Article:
1. Kamo Shrine Noh Stage
Noh Stages

Kamo Shrine Noh Stage

An ancient shrine in Kurinoe where fowls are considered divine messengers

Kamo Shrine was established after Yoshitsuna Minamoto (also known as Jiro Kamo) was exiled to Sado in 1109, by dividing and re-enshrining the gods of Kamo Shrine in the ancient capital city of Kyoto, where he had his coming-of-age ceremony. Transferred from the original location to where it stands now, the shrine buildings were reconstructed in 1694. This shrine considers fowls to be divine messengers, so the buildings have wood-carved nosings shaped like fowl and votive panels with a fowl motif which are dedicated to the shrine, including the Giant Fowl Votive Panel (a City Designated Tangible Cultural Property). At the back of the shrine, there is a free-standing Noh stage representing Sado. The Noh stage at Kamo Shrine is one of the Four Noh Stages in the Kuninaka Area, four prestigious Noh stages where performances were regularly held, including the one at Nyakuichioji Shrine (Sawata Nakahara), Daizen Shrine (Mano Takeda), and Ushio Shrine (Niibo Katagami). Evening Noh performances are held annually in August.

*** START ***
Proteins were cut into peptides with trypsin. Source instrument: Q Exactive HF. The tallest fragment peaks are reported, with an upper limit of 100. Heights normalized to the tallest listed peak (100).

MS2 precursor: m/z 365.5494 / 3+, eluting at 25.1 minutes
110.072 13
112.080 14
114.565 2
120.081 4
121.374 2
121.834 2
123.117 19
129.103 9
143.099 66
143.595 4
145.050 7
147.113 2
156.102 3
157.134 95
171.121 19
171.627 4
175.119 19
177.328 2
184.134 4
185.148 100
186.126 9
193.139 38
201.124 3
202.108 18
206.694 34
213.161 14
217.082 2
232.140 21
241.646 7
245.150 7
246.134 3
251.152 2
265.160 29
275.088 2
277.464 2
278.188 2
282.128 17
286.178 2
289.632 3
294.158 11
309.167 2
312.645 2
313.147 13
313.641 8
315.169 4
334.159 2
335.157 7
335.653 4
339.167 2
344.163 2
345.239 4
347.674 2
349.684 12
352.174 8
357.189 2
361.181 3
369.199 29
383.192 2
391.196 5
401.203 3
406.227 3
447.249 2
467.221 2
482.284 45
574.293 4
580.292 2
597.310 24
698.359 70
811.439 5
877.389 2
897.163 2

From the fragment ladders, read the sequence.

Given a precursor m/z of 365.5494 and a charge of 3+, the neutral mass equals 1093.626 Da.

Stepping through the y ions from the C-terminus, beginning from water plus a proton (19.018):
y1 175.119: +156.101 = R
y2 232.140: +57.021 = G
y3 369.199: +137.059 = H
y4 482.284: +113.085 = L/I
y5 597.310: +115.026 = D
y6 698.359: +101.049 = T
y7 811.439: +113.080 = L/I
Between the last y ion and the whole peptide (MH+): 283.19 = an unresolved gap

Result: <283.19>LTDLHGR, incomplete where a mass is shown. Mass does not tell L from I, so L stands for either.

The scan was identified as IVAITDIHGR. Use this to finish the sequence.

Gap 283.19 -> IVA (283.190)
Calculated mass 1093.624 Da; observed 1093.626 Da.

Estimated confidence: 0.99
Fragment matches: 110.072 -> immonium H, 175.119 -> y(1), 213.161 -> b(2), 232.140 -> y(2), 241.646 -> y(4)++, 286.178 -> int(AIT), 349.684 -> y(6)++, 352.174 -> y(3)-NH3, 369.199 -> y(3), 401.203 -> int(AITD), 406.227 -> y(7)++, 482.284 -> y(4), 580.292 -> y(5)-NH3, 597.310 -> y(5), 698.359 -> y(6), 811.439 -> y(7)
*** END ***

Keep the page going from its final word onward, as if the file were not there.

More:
Facility Basic Information

Kurinoe, Sado, Niigata 952-0202
Transport Access
Ryotsu Port Approx 25 minutes by car
Nearest bus stop
Taikakusoumae (Minamisen [South Line]) Approx. 8 minutes on foot from bus stop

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